It has been a cathartic past few days. I literally stayed in my room all day on Thursday. Terry stayed home from work to take care of his "sick" wife. I left the room at about 5:30pm and we left the house to eat (at Pelancho's, speaking of margaritas, Kara, I just had a few sips though because I'm such a lightweight) and go to Borders to do some research. I usually work on Thursday evenings hosting a training event, but I have some wonderful people that I work with and they "took over" for me so that I could veg. I think I had just gotten to the point where I didn't have anything left to give and literally and physically had to shut off to recharge.

So on Friday I'm out of the house by 9am and took the kids over to the church to play while I volunteered for the mom's group at the children's clothing sale we had this weekend and then came home long enough to feed the kiddos and then took Eric to the eye doc to get his new glasses. I'm excited about these with the cable arms because 1) Eric picked them out when I blatantly had him choose between 2 identical frames but one with the cables and he chose these each time I asked him (you have to take a large enough sample size to get an accurate estimate when you have to dish out over $200 for frames and it is the 3rd pair you've purchased in 1 year) and 2) hopefully with the cables we will have less trips to the eye doc for adjustments, less falling off the face, therefore less losing of the glasses, and less glasses purchases! Anyhoo, then we got back and Cris took them to the park while I typed up an "Eric manual" for his teachers for Monday and got ready for date night. Terry and I went to the pre-sale and got Eric a bike for $5!!!! and of course some Thomas stuff and some non-button shirts suitable for church and the game Hullabaloo (I've wanted this game ever since it came out and Eric was about a year old!). Then we went for sushi (we do this every friday for date night) to a new place (new to us, that is) in Farragut by Steinmart - nice - they had a Go Vols Roll which we got. And of course went to a different Borders to continue our research.

On Saturday I marveled at the 2 days on the extreme ends of social interaction and how incredibly balanced I felt at that point (actually makes me a little anxious though). Anyhoo we had a great weekend at Volunteer Landing for the Dragon Boat races. The kids played in the waterfall there and put some training wheels on Eric's bike and played Hullabaloo (so fun!).

I had followed a thread in the angry wives club forum and in the effort to be positive and helpful to someone who was debating on leaving her man, I reinforced to myself just how blessed I am to have Terry and that he is willing to work on this together for our benefit and the benefit of our family. Like the Mozart and the Whale quote "Aspergers is a funny animal," how can someone appear so "normal" on the outside have autism? Where I have a daily struggle in communicating with HIM, his daily struggle is with communicating with EVERYONE. What is harder is sometimes he is aware of the struggle and sometimes he isn't. If you haven't watched the movie with the screenwriter's commentary, I recommend that you do. It was very insightful for me personally into the the leading lady's role, who is more like Terry - Appears normal, though eccentric and quirky, but has a real disability in certain situations which his comments helped me to understand the deeper meaning behind her character. She made eye contact, she had a job, she had friends at work, she had compassion and empathy for others in the group and could often communicate gracefully to them (and other times not so much). I am learning to stay on my toes and be flexible and adjust my responsibilities in our family without enabling him or being condescending. That goes for Eric too.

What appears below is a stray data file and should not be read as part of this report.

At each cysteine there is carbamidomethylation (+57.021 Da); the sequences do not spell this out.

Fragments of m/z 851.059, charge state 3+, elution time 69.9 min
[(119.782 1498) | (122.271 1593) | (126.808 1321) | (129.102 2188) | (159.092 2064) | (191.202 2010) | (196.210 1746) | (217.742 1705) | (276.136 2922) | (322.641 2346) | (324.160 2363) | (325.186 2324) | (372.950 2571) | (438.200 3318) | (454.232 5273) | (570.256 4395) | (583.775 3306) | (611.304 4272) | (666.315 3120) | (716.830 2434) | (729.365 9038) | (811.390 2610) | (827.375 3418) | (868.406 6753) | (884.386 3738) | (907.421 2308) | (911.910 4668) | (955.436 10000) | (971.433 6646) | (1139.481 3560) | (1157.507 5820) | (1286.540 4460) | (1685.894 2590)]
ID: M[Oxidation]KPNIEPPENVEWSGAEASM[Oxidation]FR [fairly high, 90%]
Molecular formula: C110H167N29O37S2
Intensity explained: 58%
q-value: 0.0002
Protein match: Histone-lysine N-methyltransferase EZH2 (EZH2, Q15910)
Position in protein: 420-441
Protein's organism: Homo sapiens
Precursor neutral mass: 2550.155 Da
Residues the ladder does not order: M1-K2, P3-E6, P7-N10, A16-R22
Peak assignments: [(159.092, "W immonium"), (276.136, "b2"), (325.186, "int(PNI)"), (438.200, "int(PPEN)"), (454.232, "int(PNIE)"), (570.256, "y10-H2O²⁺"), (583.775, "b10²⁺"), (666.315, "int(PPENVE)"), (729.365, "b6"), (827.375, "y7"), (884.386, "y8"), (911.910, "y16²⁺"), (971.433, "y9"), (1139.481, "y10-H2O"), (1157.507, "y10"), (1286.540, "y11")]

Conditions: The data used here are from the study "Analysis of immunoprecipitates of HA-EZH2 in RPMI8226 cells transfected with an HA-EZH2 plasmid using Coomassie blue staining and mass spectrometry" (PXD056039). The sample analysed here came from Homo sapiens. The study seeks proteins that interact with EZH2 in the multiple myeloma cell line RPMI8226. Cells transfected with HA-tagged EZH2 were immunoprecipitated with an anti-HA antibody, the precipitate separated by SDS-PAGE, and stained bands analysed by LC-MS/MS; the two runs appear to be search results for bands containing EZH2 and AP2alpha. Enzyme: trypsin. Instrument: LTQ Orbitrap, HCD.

I'll need to finish the Eric Manual before his first day of school tomorrow. I used 2 books as reference: Understanding Autism for Dummies, which I was incredibly impressed with chapter 5 on Aspergers and the "Rage Cycle" and how to deal with it at each of the 3 stages, and Parenting your Asperger Child, which had a very insightful 2 chapters on "Identifying Asperger Subtypes" and "Reasons behind the Behavior." I am taking things from each book that are specifically Eric (since it is a spectrum, most books can be incredibly general and vague when you are trying to understand just one child). We bought the latter book. The 2 have probably been the most helpful to me in dealing with the day to day issues both the major and minor. It is interesting, the more I understand AS, the more traits I see in Eric and the more compassionate I become for what he has to overcome daily. It is a funny animal. I'm so grateful that he is being raised in a generation where there is more ASD awareness than in my generation. Now I just have to reach more of my generation to enlighten.....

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